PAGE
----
Last year, the city lost $89 million in revenues last year and is predicted to lose another $90 million this year. Staff have pointed to the pandemic to explain the revenue loss. When you see and hear those numbers, do you see an opportunity for your office to better explain to the public why such big losses?
I would see the opportunity to add value, whether those numbers were there or not. The city's historic financial performance isn't the driver for me on this. It's the opportunity to have that independent set of eyes come in and look at how work is being done and how things can be done better.
Over the last year, the Vancouver Police Department’s operating budget has been a big topic of discussion in the community, at city council and at the police board. As you’re probably aware, the police board recently appealed a council decision not to increase its budget this year. No ruling has been made yet. The VPD is the largest tax-funded department in the city. Do you envision taking a closer look at the VPD’s spending?
That is one area where I believe the [auditor general] bylaw spells out that I need to have a discussion with council before going forth and look at boards. I will know more about this when I'm actually in the role and have had a chance for further understanding and investigation. If you have a look at the bylaw, you'll see that I may need council's approval to go there.
Your office will be doing a lot of investigating and analysis of departments and programs. So I’m curious who will be doing the same for your office and how often will that happen?
It is spelled out in the bylaw that my office will be subject to an external assessment I believe that is going to be focused on compliance with city policies. I'm not sure who's going to do that at this point. That's something that will need to be worked out. I should also back up and say it's really important that auditors are accountable. We're not above accountability. I’d be quite a hypocrite if I said anything else. The other thing is, I'm intending to set this up as a public practice office with the Chartered Professional Accountants of British Columbia. As a result, the office will be subject to periodic external review, just like the Auditor General of British Columbia's office is and just like the Auditor General for Local Government’s office was. Lastly, local government auditors general do peer reviews. So we'll be doing that as well. That's to ensure that the work meets the standards and determine if there were any opportunities for us to do our work better.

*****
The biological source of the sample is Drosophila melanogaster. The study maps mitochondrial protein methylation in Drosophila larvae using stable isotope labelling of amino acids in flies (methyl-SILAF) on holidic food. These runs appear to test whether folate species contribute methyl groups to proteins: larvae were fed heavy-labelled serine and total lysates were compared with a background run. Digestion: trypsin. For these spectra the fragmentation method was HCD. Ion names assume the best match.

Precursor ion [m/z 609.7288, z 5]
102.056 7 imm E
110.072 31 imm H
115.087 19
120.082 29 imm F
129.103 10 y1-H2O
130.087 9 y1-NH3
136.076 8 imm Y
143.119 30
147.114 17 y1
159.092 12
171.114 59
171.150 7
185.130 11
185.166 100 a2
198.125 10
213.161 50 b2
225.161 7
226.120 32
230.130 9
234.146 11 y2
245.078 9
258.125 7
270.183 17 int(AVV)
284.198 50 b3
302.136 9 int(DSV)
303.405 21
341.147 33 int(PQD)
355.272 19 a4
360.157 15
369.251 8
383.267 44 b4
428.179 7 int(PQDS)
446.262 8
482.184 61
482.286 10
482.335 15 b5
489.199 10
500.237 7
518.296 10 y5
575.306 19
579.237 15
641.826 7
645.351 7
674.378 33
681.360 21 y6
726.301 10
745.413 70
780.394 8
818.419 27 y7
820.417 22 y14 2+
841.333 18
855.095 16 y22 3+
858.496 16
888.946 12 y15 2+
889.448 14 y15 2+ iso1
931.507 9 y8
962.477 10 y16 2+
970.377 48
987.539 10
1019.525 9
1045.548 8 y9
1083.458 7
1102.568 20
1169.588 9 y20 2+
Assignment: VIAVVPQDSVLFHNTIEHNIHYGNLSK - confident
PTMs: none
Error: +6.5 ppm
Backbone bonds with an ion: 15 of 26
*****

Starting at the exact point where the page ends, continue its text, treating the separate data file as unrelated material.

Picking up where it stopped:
What challenges do you see in carrying out your work during a pandemic?
I'm sitting in a home office here in Victoria right now. And I've had meetings with people across the country from this from this very office. So in some respects, it's actually a little easier to meet with people because all you need to do is set up a time you don't have any travel time involved or anything along those lines. On the other hand, you don't have the same social interaction. So I anticipate that we're going to have some kind of a hybrid model. If you're looking at evidence, if you're looking at documentation, that sort of thing, you need to be physically present. So I think we're going to be doing a bit of both going forward. Work is mostly being done remotely with documents being uploaded into secure websites and people doing their work from wherever they happen to be working, whether it's in an office or whether it's in home office. So I don’t necessarily see this as being an impediment. It's just a different way of doing business. And welcome to 2021.